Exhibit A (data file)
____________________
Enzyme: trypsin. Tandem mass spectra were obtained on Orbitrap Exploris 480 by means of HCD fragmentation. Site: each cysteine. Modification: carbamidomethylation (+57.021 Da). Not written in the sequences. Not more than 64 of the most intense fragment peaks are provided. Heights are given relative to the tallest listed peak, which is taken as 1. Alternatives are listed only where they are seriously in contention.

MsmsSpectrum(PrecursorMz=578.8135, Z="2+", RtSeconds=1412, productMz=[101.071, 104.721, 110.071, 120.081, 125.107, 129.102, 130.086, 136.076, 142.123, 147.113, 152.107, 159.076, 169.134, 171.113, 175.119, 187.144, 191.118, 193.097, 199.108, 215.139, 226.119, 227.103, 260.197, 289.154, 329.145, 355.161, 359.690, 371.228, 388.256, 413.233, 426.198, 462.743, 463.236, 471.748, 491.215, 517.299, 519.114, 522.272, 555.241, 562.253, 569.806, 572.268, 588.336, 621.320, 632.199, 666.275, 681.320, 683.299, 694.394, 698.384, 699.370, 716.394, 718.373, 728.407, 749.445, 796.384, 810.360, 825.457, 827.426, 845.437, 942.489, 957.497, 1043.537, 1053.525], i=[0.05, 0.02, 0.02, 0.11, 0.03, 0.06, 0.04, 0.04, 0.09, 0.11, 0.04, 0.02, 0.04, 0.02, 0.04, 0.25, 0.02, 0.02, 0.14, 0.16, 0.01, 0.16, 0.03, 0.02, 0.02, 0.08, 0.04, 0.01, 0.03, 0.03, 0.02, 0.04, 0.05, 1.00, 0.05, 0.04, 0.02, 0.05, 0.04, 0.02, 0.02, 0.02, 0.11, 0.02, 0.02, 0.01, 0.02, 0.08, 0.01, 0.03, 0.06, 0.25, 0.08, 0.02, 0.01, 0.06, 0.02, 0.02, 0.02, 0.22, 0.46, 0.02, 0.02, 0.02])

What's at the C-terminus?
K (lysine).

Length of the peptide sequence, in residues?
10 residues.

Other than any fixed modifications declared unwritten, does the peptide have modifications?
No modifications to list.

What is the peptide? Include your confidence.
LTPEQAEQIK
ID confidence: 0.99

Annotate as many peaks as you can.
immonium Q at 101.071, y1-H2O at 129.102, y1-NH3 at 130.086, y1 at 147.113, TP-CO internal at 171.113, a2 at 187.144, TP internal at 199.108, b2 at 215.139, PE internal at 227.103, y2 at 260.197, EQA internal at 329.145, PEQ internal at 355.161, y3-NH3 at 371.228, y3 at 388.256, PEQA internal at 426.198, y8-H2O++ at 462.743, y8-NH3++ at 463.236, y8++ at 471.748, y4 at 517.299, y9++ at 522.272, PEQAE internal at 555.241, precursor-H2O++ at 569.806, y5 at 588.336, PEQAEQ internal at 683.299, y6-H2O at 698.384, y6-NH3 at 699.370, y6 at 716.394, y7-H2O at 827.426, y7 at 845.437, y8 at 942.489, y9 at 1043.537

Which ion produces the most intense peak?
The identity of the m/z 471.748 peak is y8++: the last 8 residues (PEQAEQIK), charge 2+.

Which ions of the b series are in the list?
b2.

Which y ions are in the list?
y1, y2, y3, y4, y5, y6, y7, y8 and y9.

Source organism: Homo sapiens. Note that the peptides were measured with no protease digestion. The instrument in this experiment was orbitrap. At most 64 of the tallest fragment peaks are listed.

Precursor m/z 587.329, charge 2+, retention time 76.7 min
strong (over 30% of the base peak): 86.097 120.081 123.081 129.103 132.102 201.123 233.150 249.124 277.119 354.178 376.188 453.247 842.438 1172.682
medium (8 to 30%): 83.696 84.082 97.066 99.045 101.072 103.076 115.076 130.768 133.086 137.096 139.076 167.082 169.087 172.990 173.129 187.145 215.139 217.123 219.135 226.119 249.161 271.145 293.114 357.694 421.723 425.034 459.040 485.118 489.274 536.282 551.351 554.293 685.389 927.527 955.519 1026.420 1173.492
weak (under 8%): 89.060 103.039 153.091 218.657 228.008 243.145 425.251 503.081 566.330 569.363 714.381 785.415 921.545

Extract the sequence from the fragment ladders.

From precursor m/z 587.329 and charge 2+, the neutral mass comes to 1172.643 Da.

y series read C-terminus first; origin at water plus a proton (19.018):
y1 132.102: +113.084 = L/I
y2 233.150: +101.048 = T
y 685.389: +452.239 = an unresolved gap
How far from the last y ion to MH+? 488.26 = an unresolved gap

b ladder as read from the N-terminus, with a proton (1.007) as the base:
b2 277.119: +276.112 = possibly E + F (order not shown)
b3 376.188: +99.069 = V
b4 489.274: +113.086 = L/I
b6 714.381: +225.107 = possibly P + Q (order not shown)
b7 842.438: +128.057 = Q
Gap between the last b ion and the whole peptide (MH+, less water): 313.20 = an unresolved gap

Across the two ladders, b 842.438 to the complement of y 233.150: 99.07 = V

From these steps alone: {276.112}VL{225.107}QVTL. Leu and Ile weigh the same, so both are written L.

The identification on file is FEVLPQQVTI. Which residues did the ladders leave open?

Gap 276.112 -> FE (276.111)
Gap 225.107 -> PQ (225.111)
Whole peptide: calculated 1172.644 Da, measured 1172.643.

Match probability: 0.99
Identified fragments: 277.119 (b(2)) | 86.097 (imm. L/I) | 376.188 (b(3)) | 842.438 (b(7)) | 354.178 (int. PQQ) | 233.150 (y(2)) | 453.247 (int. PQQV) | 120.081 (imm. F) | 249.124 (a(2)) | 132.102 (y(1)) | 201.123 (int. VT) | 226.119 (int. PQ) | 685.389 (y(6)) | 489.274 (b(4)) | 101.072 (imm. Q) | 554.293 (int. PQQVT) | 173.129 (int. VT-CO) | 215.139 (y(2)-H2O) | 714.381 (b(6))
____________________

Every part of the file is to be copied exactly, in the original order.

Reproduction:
Enzyme: trypsin. Tandem mass spectra were obtained on Orbitrap Exploris 480 by means of HCD fragmentation. Site: each cysteine. Modification: carbamidomethylation (+57.021 Da). Not written in the sequences. Not more than 64 of the most intense fragment peaks are provided. Heights are given relative to the tallest listed peak, which is taken as 1. Alternatives are listed only where they are seriously in contention.

MsmsSpectrum(PrecursorMz=578.8135, Z="2+", RtSeconds=1412, productMz=[101.071, 104.721, 110.071, 120.081, 125.107, 129.102, 130.086, 136.076, 142.123, 147.113, 152.107, 159.076, 169.134, 171.113, 175.119, 187.144, 191.118, 193.097, 199.108, 215.139, 226.119, 227.103, 260.197, 289.154, 329.145, 355.161, 359.690, 371.228, 388.256, 413.233, 426.198, 462.743, 463.236, 471.748, 491.215, 517.299, 519.114, 522.272, 555.241, 562.253, 569.806, 572.268, 588.336, 621.320, 632.199, 666.275, 681.320, 683.299, 694.394, 698.384, 699.370, 716.394, 718.373, 728.407, 749.445, 796.384, 810.360, 825.457, 827.426, 845.437, 942.489, 957.497, 1043.537, 1053.525], i=[0.05, 0.02, 0.02, 0.11, 0.03, 0.06, 0.04, 0.04, 0.09, 0.11, 0.04, 0.02, 0.04, 0.02, 0.04, 0.25, 0.02, 0.02, 0.14, 0.16, 0.01, 0.16, 0.03, 0.02, 0.02, 0.08, 0.04, 0.01, 0.03, 0.03, 0.02, 0.04, 0.05, 1.00, 0.05, 0.04, 0.02, 0.05, 0.04, 0.02, 0.02, 0.02, 0.11, 0.02, 0.02, 0.01, 0.02, 0.08, 0.01, 0.03, 0.06, 0.25, 0.08, 0.02, 0.01, 0.06, 0.02, 0.02, 0.02, 0.22, 0.46, 0.02, 0.02, 0.02])

What's at the C-terminus?
K (lysine).

Length of the peptide sequence, in residues?
10 residues.

Other than any fixed modifications declared unwritten, does the peptide have modifications?
No modifications to list.

What is the peptide? Include your confidence.
LTPEQAEQIK
ID confidence: 0.99

Annotate as many peaks as you can.
immonium Q at 101.071, y1-H2O at 129.102, y1-NH3 at 130.086, y1 at 147.113, TP-CO internal at 171.113, a2 at 187.144, TP internal at 199.108, b2 at 215.139, PE internal at 227.103, y2 at 260.197, EQA internal at 329.145, PEQ internal at 355.161, y3-NH3 at 371.228, y3 at 388.256, PEQA internal at 426.198, y8-H2O++ at 462.743, y8-NH3++ at 463.236, y8++ at 471.748, y4 at 517.299, y9++ at 522.272, PEQAE internal at 555.241, precursor-H2O++ at 569.806, y5 at 588.336, PEQAEQ internal at 683.299, y6-H2O at 698.384, y6-NH3 at 699.370, y6 at 716.394, y7-H2O at 827.426, y7 at 845.437, y8 at 942.489, y9 at 1043.537

Which ion produces the most intense peak?
The identity of the m/z 471.748 peak is y8++: the last 8 residues (PEQAEQIK), charge 2+.

Which ions of the b series are in the list?
b2.

Which y ions are in the list?
y1, y2, y3, y4, y5, y6, y7, y8 and y9.

Source organism: Homo sapiens. Note that the peptides were measured with no protease digestion. The instrument in this experiment was orbitrap. At most 64 of the tallest fragment peaks are listed.

Precursor m/z 587.329, charge 2+, retention time 76.7 min
strong (over 30% of the base peak): 86.097 120.081 123.081 129.103 132.102 201.123 233.150 249.124 277.119 354.178 376.188 453.247 842.438 1172.682
medium (8 to 30%): 83.696 84.082 97.066 99.045 101.072 103.076 115.076 130.768 133.086 137.096 139.076 167.082 169.087 172.990 173.129 187.145 215.139 217.123 219.135 226.119 249.161 271.145 293.114 357.694 421.723 425.034 459.040 485.118 489.274 536.282 551.351 554.293 685.389 927.527 955.519 1026.420 1173.492
weak (under 8%): 89.060 103.039 153.091 218.657 228.008 243.145 425.251 503.081 566.330 569.363 714.381 785.415 921.545

Extract the sequence from the fragment ladders.

From precursor m/z 587.329 and charge 2+, the neutral mass comes to 1172.643 Da.

y series read C-terminus first; origin at water plus a proton (19.018):
y1 132.102: +113.084 = L/I
y2 233.150: +101.048 = T
y 685.389: +452.239 = an unresolved gap
How far from the last y ion to MH+? 488.26 = an unresolved gap

b ladder as read from the N-terminus, with a proton (1.007) as the base:
b2 277.119: +276.112 = possibly E + F (order not shown)
b3 376.188: +99.069 = V
b4 489.274: +113.086 = L/I
b6 714.381: +225.107 = possibly P + Q (order not shown)
b7 842.438: +128.057 = Q
Gap between the last b ion and the whole peptide (MH+, less water): 313.20 = an unresolved gap

Across the two ladders, b 842.438 to the complement of y 233.150: 99.07 = V

From these steps alone: {276.112}VL{225.107}QVTL. Leu and Ile weigh the same, so both are written L.

The identification on file is FEVLPQQVTI. Which residues did the ladders leave open?

Gap 276.112 -> FE (276.111)
Gap 225.107 -> PQ (225.111)
Whole peptide: calculated 1172.644 Da, measured 1172.643.

Match probability: 0.99
Identified fragments: 277.119 (b(2)) | 86.097 (imm. L/I) | 376.188 (b(3)) | 842.438 (b(7)) | 354.178 (int. PQQ) | 233.150 (y(2)) | 453.247 (int. PQQV) | 120.081 (imm. F) | 249.124 (a(2)) | 132.102 (y(1)) | 201.123 (int. VT) | 226.119 (int. PQ) | 685.389 (y(6)) | 489.274 (b(4)) | 101.072 (imm. Q) | 554.293 (int. PQQVT) | 173.129 (int. VT-CO) | 215.139 (y(2)-H2O) | 714.381 (b(6))